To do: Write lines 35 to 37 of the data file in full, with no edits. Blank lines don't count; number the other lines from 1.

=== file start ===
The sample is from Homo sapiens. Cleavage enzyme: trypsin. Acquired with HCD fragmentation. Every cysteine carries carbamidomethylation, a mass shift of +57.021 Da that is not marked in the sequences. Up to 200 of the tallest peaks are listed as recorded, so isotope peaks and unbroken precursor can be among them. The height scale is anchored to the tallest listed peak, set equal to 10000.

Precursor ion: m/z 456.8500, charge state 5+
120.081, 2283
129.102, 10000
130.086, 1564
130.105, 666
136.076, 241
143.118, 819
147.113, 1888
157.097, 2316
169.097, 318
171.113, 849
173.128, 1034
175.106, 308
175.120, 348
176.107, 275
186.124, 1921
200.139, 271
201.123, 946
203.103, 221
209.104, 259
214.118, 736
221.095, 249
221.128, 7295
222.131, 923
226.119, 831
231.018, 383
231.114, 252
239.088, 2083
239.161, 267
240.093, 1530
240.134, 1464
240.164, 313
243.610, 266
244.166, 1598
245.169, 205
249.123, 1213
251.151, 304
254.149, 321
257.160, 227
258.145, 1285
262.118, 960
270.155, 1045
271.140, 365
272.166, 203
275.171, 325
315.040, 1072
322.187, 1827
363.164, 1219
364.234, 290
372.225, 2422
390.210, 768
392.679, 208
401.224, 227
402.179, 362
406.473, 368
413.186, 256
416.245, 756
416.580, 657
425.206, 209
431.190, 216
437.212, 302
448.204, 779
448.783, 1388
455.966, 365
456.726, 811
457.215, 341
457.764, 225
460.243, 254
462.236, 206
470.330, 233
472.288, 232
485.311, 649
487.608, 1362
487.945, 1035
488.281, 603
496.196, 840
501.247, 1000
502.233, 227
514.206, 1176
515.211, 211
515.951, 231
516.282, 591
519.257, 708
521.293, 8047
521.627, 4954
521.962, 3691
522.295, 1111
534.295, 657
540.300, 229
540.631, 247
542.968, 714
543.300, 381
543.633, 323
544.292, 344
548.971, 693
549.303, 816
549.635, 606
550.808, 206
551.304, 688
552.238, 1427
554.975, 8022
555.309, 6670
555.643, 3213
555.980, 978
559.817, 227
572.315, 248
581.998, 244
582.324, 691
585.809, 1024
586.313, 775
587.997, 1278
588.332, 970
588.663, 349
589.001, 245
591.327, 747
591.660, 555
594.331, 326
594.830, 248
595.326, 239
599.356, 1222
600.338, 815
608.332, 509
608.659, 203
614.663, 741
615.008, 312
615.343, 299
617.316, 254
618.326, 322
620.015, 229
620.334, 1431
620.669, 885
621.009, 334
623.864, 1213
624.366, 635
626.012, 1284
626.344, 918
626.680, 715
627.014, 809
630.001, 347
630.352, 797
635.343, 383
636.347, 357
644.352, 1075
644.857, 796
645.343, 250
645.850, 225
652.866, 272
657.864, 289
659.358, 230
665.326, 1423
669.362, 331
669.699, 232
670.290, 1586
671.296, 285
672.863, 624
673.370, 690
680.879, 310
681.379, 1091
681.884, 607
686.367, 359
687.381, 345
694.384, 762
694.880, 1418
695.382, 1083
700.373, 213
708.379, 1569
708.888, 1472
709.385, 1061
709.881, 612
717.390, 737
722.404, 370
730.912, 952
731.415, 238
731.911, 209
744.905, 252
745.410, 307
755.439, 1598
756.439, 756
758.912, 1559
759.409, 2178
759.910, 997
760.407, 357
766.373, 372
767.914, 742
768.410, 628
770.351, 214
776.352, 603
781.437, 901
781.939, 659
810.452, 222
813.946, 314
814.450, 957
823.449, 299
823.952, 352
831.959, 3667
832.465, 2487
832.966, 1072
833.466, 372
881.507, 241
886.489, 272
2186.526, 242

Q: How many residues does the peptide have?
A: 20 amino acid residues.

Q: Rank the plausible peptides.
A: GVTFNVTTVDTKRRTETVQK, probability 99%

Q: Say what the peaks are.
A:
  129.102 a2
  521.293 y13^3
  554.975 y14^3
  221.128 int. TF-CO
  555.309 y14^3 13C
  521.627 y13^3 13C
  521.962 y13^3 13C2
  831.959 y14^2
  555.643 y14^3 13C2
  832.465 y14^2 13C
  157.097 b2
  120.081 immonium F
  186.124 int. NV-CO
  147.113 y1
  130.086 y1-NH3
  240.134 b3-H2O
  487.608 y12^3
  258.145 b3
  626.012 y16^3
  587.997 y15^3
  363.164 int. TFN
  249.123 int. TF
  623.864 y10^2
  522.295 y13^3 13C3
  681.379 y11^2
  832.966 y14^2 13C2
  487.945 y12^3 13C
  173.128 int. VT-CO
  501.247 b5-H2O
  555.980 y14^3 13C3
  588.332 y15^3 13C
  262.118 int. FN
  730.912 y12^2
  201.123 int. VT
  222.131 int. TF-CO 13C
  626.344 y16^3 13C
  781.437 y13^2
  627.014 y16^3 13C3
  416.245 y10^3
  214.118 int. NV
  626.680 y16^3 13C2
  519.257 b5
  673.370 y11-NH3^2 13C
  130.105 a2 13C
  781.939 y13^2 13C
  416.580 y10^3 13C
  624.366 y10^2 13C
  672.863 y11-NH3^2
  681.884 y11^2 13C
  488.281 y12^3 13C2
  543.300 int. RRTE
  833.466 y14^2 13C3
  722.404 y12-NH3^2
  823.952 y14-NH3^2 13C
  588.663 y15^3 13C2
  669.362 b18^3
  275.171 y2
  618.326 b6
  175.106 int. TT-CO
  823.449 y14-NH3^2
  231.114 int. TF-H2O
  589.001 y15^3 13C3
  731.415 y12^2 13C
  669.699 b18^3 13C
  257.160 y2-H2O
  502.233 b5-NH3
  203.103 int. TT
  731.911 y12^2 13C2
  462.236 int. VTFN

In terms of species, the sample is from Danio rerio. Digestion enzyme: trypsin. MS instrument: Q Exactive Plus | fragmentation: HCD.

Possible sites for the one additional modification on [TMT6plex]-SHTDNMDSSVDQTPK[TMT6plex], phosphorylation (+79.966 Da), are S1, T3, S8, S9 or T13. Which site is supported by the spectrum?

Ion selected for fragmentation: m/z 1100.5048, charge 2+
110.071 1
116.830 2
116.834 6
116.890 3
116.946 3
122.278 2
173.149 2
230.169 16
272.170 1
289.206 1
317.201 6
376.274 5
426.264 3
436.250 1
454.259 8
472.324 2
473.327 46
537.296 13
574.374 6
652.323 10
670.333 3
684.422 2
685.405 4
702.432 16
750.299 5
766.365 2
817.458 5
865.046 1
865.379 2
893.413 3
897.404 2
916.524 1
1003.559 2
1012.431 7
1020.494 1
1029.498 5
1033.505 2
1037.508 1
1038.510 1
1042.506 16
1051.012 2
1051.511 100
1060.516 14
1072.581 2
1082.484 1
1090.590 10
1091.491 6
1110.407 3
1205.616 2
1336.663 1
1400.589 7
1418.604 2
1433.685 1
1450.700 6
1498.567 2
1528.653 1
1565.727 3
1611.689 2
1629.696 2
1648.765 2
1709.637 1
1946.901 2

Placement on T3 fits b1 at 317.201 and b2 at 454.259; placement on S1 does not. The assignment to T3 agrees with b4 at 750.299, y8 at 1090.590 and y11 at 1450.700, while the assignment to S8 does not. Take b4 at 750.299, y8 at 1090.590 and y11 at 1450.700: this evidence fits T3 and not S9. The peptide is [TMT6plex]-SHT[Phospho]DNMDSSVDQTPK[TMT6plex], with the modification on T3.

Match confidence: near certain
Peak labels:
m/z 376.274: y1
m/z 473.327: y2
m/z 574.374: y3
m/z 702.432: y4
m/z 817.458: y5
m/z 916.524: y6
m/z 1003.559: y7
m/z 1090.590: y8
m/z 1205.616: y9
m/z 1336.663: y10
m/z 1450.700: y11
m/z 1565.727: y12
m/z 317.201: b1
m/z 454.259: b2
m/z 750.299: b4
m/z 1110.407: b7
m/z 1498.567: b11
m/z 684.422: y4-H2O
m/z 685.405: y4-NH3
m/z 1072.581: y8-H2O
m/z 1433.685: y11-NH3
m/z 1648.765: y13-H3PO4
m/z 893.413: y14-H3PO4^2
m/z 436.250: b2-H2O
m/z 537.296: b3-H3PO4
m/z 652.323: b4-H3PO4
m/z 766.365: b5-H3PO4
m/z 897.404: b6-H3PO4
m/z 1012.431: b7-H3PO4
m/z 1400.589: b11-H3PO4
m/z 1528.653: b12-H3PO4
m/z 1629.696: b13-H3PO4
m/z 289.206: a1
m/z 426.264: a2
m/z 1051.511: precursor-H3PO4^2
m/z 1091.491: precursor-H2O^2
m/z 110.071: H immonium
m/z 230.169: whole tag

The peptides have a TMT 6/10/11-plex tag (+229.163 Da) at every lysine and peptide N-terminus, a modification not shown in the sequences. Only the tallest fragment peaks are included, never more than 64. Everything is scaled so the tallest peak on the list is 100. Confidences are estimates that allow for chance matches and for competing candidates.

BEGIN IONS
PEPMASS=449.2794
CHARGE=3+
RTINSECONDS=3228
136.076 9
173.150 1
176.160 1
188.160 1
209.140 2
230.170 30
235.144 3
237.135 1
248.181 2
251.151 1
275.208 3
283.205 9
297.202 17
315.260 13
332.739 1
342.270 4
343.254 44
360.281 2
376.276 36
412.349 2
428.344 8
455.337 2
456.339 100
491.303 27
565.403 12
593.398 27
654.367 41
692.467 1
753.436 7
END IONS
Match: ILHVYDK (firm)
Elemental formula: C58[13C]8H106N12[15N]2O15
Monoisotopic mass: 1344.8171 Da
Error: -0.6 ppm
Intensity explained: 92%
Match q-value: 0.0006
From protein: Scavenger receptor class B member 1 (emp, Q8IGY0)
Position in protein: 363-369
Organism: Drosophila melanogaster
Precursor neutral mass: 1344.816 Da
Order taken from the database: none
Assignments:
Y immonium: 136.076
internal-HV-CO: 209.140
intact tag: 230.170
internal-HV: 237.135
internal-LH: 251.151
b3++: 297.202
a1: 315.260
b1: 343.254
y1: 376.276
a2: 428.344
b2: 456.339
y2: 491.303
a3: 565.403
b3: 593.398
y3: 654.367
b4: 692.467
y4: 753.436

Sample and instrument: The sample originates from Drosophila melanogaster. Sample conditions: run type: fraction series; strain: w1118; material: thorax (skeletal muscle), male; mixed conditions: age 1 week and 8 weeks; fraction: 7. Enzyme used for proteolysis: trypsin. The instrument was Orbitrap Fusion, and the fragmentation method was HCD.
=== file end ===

244.166, 1598
245.169, 205
249.123, 1213